The calculus is a mathematical system that enables one to distinguish between not only different magnitudes of continuous motion (i.e. some objects moving faster than others) but also the temporal trends that these magnitudes follow (i.e. acceleration and deceleration). When one knows the equation modeling an entity’s position as a function of time, differential calculus permits one to find a model for its velocity (first derivative) and acceleration (second derivative) as a function of time. If one knows any of the latter two, plus values for initial velocity and/or position of the entity in motion, integral calculus can assist one in creating an accurate model for the entity’s position at any time at which it is moving. The mathematical structures entailed in the calculus are well known and can be found in any comprehensive textbook on the subject. What shall concern this treatise in regard to the calculus is similar to what had concerned it in regard to Euclidean geometry. Euclidean geometry, though in itself merely a model not equivalent to the entities it describes, is nevertheless capable of describing all entities’ spatial qualities perfectly. Thus, on the matter of the calculus, the subject of our investigation is the manner in which this mathematical model is capable of describing with perfect accuracy the motion of entities while remaining a mere model not equivalent to said motion.
The derivative of a position equation, as a function of time, expresses an object’s so-called “instantaneous velocity,” or velocity at a given point in spatiotemporal coordinates. We can, however, conclude that, if an entity is said to be in motion, it cannot be said to be in motion for only a single instant. That is, an entity’s motion cannot occupy only one point in spatiotemporal coordinates, just as its position cannot occupy only one point in spatial coordinates. Just as the Euclidean model of an entity’s position necessitates that any real entity occupy an inexhaustible amount of points, though some of these specific points can be said to lie on the entity’s outermost boundary or its center of mass, so does Newtonian calculus necessitate that any entity in motion must be describable by an inexhaustible amount of different spatiotemporal parameters (though motion, as we have discussed previously, places limitations on how many times one can find the same sets of spatial coordinates in even a limitless array of parameters describing a moving entity’s position).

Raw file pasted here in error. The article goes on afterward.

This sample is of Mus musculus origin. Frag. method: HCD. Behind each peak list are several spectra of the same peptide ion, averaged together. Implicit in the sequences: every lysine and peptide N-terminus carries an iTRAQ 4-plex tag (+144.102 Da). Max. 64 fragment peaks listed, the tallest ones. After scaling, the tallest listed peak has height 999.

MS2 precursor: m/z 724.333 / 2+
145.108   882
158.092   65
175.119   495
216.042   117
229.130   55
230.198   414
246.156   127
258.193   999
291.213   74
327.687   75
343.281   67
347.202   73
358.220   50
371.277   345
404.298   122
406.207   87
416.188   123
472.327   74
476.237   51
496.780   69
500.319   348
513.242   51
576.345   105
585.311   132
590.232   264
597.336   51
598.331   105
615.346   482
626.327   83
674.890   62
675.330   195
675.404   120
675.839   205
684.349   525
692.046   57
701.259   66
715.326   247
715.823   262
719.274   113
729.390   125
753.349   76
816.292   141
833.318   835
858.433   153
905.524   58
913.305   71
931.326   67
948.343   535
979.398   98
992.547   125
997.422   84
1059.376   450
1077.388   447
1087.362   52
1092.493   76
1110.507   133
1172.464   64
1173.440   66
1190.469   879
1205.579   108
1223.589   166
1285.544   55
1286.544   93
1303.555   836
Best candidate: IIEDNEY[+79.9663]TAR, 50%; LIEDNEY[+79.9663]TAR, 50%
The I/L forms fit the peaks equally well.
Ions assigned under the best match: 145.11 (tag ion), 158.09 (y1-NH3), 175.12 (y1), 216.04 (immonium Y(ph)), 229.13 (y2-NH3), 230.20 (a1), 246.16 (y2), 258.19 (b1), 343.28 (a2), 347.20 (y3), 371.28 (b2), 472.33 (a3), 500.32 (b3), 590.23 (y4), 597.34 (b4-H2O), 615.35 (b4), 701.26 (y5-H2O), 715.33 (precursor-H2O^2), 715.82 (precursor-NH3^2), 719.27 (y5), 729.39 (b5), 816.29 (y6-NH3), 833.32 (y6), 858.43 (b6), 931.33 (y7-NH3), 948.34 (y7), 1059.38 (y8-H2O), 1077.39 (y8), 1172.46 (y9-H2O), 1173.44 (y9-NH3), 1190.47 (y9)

Therefore, no one instantaneous velocity, nor one instantaneous acceleration, nor one nth derivative of a position function, can completely describe an entity’s motion. The question before us, then, is, can it accurately describe said motion within the limited point of view that such an approach necessarily entails?